A.3.1. TST booster effect
A single TST may elicit little response yet stimulate an anamnestic immune response, such that a second TST at any time from 1 week to one year later will elicit a much greater response.89 This phenomenon is important to detect, as it represents a false positive, not a new TB infection. The booster effect was first described in older persons in whom it was felt to show TB infection acquired many years before (remotely) with subsequent waning of immunity.95 It has also been described in persons with prior BCG vaccination or sensitivity to nontuberculous mycobacterial antigens.94,116
A two-step TST should be performed if subsequent TSTs will be conducted at regular intervals (eg, among health care or correctional workers).89 This is to reduce the chance of a false-positive TST conversion when the TST is repeated. Please refer to Chapter 13: Tuberculosis Surveillance and Tuberculosis Infection Testing and Treatment in Migrants for recommendations on use of two-step TST in specific travelers.
The two-step protocol needs to be performed and documented ONCE. Any subsequent TST should be 1 step, regardless of how long it has been since the last TST.7
The same material and techniques of administration and reading should be used as with any other TST. The second test should be performed one to 4 weeks later. Less than one week does not allow enough time to elicit the booster phenomenon, while more than 4 weeks increases the possibility of a true TST conversion. Both tests should be read and recorded at 48 to 72 hours after administration. Expanding the interval to read the first TST after 1 week (and therefore immediately before a second TST) is less accurate and is not recommended.
Longitudinal studies of the risk of TB following a booster reaction defined the reaction simply as a second TST result of 10 mm or more induration.85,117–119 Therefore, a second TST result of 10 mm or more should be considered significant and the patient referred for medical evaluation and chest radiography. 7,89
All subjects with a reaction of 10 mm or more on the second TST of a two-step TST do not need a TST in the future. There is no clinical utility.7 They should be referred for medical evaluation, as performed for those with a positive first TST. In longitudinal studies of the elderly, subjects with a second TST response of 10 mm or more had a risk of TB that was approximately half that of subjects whose first TST response was 10 mm or more. Similar findings were shown in a small cohort of hemodialysis patients. Since the risk of TB is about half that of patients from the same population group whose initial TST result is positive, the decision to provide TPT should be individualized.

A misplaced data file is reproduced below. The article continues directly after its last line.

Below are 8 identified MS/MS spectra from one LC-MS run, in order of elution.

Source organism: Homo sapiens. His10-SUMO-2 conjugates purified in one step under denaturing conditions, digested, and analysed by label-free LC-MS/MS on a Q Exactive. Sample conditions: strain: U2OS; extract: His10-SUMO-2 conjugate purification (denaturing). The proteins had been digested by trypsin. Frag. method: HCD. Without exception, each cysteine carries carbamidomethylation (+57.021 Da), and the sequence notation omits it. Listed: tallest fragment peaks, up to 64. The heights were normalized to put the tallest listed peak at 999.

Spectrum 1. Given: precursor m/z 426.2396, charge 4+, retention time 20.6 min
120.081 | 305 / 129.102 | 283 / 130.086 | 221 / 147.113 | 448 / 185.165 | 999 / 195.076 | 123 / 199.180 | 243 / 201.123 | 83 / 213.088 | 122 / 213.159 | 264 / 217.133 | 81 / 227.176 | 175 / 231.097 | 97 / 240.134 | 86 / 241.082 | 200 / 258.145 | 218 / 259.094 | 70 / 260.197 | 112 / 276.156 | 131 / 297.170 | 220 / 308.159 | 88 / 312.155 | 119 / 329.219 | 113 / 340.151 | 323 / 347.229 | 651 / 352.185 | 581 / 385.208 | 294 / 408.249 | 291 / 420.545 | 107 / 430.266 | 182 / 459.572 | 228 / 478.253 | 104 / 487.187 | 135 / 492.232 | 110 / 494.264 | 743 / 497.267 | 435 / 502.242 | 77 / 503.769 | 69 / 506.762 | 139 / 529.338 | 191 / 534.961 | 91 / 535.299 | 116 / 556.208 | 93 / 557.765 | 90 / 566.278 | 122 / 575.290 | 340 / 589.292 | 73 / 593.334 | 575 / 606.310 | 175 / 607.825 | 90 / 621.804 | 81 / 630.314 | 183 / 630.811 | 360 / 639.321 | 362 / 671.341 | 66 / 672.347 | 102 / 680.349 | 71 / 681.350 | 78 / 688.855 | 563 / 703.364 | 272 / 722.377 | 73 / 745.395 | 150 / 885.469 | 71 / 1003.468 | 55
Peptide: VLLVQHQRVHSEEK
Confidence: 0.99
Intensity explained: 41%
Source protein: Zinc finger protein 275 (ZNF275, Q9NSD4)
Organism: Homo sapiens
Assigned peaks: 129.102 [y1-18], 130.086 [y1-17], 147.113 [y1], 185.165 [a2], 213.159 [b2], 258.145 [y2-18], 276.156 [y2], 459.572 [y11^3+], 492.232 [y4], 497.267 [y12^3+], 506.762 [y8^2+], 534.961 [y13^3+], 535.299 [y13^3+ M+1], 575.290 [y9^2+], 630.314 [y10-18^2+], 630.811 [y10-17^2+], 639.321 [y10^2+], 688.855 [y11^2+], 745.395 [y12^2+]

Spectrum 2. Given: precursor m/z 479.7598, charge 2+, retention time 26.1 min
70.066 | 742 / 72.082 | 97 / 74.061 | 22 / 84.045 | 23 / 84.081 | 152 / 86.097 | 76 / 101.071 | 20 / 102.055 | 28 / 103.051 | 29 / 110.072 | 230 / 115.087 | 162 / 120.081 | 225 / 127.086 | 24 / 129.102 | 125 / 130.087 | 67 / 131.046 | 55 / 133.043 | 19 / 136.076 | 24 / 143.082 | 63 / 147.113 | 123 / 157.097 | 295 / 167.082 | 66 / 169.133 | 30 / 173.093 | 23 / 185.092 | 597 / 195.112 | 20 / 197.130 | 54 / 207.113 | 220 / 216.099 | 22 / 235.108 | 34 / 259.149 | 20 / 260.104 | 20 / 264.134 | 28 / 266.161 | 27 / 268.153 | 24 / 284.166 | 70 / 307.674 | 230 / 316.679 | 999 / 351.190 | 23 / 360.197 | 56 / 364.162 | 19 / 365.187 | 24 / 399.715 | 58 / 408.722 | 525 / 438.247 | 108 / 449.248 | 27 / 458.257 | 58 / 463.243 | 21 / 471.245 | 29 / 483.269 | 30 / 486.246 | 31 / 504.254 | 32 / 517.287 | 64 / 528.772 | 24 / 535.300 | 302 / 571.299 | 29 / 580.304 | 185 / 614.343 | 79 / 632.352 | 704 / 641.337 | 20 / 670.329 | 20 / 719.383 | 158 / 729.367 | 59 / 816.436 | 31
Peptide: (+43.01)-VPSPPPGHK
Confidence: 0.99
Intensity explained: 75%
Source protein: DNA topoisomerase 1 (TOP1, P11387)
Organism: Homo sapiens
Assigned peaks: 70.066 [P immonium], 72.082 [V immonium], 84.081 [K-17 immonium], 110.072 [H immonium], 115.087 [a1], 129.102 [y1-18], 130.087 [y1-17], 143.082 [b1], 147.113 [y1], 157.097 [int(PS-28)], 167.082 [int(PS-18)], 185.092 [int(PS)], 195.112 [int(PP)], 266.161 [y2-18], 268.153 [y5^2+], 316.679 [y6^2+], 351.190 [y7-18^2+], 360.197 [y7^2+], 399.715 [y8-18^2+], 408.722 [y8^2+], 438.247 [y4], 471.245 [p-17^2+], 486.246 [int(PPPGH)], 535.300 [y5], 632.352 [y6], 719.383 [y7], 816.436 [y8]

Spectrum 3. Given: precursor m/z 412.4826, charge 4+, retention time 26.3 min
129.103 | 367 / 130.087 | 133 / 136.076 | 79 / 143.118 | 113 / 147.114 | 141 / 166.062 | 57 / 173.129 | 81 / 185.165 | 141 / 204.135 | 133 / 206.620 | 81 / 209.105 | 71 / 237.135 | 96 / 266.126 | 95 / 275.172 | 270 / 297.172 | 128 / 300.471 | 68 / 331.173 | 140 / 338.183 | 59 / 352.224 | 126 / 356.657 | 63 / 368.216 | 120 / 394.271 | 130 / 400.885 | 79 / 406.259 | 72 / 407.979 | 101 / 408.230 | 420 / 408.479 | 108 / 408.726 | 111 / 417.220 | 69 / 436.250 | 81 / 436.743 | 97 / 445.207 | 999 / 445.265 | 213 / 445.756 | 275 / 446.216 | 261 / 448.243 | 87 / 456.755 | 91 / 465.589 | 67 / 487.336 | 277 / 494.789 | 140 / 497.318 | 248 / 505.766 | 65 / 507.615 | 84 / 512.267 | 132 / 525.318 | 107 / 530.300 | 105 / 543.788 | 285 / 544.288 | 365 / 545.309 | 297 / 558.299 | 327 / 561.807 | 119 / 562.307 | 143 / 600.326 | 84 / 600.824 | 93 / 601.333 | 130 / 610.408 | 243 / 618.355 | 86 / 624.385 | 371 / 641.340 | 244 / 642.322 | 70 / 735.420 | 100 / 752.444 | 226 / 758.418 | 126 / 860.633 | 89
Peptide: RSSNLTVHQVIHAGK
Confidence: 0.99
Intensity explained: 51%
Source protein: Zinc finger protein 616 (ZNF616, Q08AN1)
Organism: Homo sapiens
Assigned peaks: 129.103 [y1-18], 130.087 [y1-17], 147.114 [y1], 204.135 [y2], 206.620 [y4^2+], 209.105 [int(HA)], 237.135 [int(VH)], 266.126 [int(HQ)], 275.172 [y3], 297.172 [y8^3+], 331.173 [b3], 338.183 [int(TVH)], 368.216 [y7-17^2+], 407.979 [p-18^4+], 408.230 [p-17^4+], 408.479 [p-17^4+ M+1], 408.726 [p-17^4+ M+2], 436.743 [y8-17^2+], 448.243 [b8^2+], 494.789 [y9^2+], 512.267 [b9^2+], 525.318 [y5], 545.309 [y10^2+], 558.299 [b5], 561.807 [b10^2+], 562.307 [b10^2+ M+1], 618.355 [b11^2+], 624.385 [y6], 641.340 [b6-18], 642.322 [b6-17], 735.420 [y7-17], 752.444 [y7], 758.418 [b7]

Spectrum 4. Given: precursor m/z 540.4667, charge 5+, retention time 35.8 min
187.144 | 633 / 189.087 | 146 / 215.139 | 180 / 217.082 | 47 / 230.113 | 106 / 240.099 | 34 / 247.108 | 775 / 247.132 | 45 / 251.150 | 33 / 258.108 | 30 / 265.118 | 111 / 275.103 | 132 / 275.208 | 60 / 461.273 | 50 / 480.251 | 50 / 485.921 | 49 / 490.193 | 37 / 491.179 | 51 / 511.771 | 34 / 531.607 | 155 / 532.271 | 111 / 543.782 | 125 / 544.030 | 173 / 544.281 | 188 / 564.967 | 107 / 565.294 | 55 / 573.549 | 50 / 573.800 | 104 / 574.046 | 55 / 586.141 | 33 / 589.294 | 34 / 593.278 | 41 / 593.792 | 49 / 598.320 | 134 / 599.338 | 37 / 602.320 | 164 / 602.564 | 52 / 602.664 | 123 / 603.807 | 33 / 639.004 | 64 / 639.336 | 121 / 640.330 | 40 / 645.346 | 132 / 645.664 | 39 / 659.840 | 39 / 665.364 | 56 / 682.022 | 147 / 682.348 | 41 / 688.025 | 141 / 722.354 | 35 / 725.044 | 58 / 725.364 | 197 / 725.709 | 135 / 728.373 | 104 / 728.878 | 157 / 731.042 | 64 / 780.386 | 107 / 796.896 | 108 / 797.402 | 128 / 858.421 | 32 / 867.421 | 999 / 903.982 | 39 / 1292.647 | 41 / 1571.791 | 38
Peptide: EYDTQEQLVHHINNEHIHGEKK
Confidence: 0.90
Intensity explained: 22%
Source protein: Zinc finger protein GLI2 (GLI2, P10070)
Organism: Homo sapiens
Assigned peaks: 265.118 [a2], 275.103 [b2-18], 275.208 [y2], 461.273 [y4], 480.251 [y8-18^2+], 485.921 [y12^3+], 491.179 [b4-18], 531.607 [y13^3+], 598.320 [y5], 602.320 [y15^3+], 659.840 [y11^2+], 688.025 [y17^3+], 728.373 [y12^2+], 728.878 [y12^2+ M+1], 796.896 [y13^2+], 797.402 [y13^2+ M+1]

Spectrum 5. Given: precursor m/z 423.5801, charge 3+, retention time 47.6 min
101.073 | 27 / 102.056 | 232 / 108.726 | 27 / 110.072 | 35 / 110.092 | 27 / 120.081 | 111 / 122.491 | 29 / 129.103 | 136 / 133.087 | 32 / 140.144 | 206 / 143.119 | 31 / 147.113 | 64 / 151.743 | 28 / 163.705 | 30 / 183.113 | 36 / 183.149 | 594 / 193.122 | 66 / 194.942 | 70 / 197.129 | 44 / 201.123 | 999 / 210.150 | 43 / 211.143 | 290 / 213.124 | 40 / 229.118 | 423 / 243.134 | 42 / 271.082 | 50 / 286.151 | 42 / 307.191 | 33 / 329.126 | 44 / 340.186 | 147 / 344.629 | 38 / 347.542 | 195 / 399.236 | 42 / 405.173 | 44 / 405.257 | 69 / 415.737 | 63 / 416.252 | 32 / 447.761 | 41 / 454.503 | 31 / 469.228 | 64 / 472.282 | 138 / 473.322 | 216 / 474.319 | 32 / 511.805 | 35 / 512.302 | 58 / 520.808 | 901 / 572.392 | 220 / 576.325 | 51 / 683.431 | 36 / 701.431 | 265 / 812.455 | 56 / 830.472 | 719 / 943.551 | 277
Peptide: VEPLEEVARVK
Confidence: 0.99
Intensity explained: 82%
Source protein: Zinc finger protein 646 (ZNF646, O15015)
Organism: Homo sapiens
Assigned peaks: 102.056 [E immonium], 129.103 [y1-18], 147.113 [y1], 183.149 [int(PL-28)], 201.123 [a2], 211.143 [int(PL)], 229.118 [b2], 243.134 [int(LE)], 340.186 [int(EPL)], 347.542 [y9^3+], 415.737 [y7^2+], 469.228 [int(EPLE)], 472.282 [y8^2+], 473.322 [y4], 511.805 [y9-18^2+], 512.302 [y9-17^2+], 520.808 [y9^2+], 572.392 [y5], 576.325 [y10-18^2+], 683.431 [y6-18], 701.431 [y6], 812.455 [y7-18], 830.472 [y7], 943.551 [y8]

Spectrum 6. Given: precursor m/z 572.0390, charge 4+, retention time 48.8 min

A common question is how to manage a person whose first TST measured 5-9 mm and the second test measured 10 + mm but increased by less than 6 mm from the first test. As previously mentioned, this should be managed as a “positive TST,” meaning referral for medical evaluation and no further TSTs. While appropriate epidemiologic data are lacking, it seems reasonable to suggest that the risk of TB disease would be lower than in persons whose second TST increased by at least 6 mm. The decision to provide TPT should be individualized.
A.3.2. TST conversions
If there has been recent exposure, such as close contact with a person with TB disease or occupational TB disease exposure, then TST conversion will be more likely than when there has been no exposure. Conversion is defined as a TST of 10 mm or greater when an earlier test resulted in a reaction of less than 5 mm. If the earlier result was between 5 and 9 mm, the definition of conversion is more controversial. Increases of 6 or 10 mm have been proposed, but there is weak evidence supporting both.89 In general, the larger the increase, the more likely it is due to a true conversion. However, like consideration of a “booster,” any second TST result of 10 mm or greater should be considered a “positive” and the patient evaluated for possible TPT.
All available experimental and epidemiologic evidence consistently shows that TST conversion occurs within 3-8 weeks of exposure.89 Therefore, to identify a true conversion (ie, new infection), a single TST should be performed as soon as possible after an exposure to tuberculosis is recognized and the contact is identified. If the first TST is negative and performed less than 8 weeks after contact with the index patient, then a second TST should be scheduled no sooner than 8 weeks after the contact was broken. This also means for contacts that are identified more than 8 weeks after contact with an index patient is broken (eg, casual contacts), a single TST can be performed, and the result acted upon.7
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